Yesterday was a great day — capped off by a terrific celebratory dinner with friends in the evening.1
By 8:00 am Karen and I had hung my poster outside the breakfast area–a terrific place for the posters as conference attendees could stop by while they were eating their breakfast. I spent most of my time during breakfast and during the prescribed poster session time, explaining the research (gender balance of peer-reviewed genealogical journals) and describing the three research questions, the findings and the conclusions. Many viewers commented on methodology or asked questions about what was included–or not. As someone made a comment or gave me an idea, I filled out a post-it and placed it on the poster itself. I now have a record of these comments which might become ideas for future research.
Tom Jones, editor of the National Genealogical Society Quarterly (NGSQ) and one of the studied periodicals, stopped by early in the day. He raised questions about how I arrived at the percent of qualified authors and the selection of the peer-reviewed journals. The question most often asked by the later attendees was whether women were submitting but not being selected — data not available nor sought by me. When I asked Tom, he believed that the women were not submitting articles for publication that reflected their population in the pool of qualifier authors but this had not been quantified. In other discussions, the concept was raised that the primary form of articles in the peer reviewed journals (family lineages and proof arguments), might be a deterrent to female authorship. (When I tested that concept with the women at the dinner, they agreed.)
Harold Henderson also stopped by early to discuss his thoughts in support of the findings. (I want to thank him for his advice on how to handle a possible, but resolved, ethical issue related to publication. Thanks, Howard.)
Some other thoughts from those who stopped by:
- The pool of qualified authors might be improved by including the American Society of Genealogists (ASG, the top 50 genealogists in the country) and International Commission for the Certification of Professional Genealogists (ICAPGen.) Our quick and very unofficial count of the ASG showed that 25% are female and 75% male. Author’s note: the numbers of this group are so small it won’t affect the 65% used for female pool of authors where n=>2300. ICAPGen however, could significantly change the percentages as they are a large group of accredited genealogists. (Quick check: of 20 newly named or renewing ICAPGen genealogists: 3 of 20 were male or 85% female and 15% male.)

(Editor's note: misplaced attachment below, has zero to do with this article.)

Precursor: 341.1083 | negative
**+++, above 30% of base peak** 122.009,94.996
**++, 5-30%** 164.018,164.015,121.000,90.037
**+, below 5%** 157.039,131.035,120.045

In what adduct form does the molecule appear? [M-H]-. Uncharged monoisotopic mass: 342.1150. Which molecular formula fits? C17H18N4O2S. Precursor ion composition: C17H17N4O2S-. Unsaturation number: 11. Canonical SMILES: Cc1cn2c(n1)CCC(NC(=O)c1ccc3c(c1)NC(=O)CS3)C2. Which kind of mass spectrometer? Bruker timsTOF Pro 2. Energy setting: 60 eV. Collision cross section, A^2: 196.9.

- Additional time frames of study might be good to view trends.
- The inclusion of The New York Genealogical and Biographical Record would complete the genealogical peer-reviewed journals studied. (The Genealogist was suggested but they didn’t begin publishing until the 1980s. Pennsylvania’s journal was also suggested but there seems to be some current publication difficulties.)
- Gender balance hasn’t been studied before and is overdue.
- At one time the genealogy community considered founding a new journal focused on scientific inquiry in methodologies but for a variety of reasons did not get launched. A suggestion was made that it could “go digital” as an online journal only.
- “I don’t think I want to read this. It will only make me mad.” stated a well known female genealogist.
Attendees were still discussing the findings over dinner. We wondered if women might write more family histories. Debra checked the gender balance of the winners of the Family History Writing Contest sponsored by NGSQ (gotta love the Google!). For the 6 years that she could find the winners–33% were female and 67% were male — thus, the hypothesis did not survive the test.
Another dinner companion shared a conversation she had had with two men– they viewed it as a goal to be published in the NGSQ and they subsequently have been. She never even thought to have that as a goal. Another saw herself as more of a verbal communicator and had no desire to write much except for her own work. Women also do not have the license to ignore household tasks and the needs of children.
In spite of the many thresholds over which women must surmount to submit to journals, all felt the need to encourage women to write and to submit.
During the day I attended presentations on using Scrivener for genealogy, “5 Ways to Improve Your Writing,” and Billie Fogarty’s presentation on giving better presentations. I corralled 3+ people to review my lecture list and give me feedback on my responses to Call for Proposals. I attended the ProGen Reunion and the attendee dessert at the end of the event. Had a great time!
What I have done since the last posting: See above.
1 Clockwise from the lower left: Pat, Jill, Amy, Victoria, Debra, Cecily, Angela. (Note to self: Ask Judy if I need to get waiter’s permission to use this photo. 🙂 I got permission from Debra as it was her phone/camera but who really has the rights to the photo? Inquiring minds want to know.)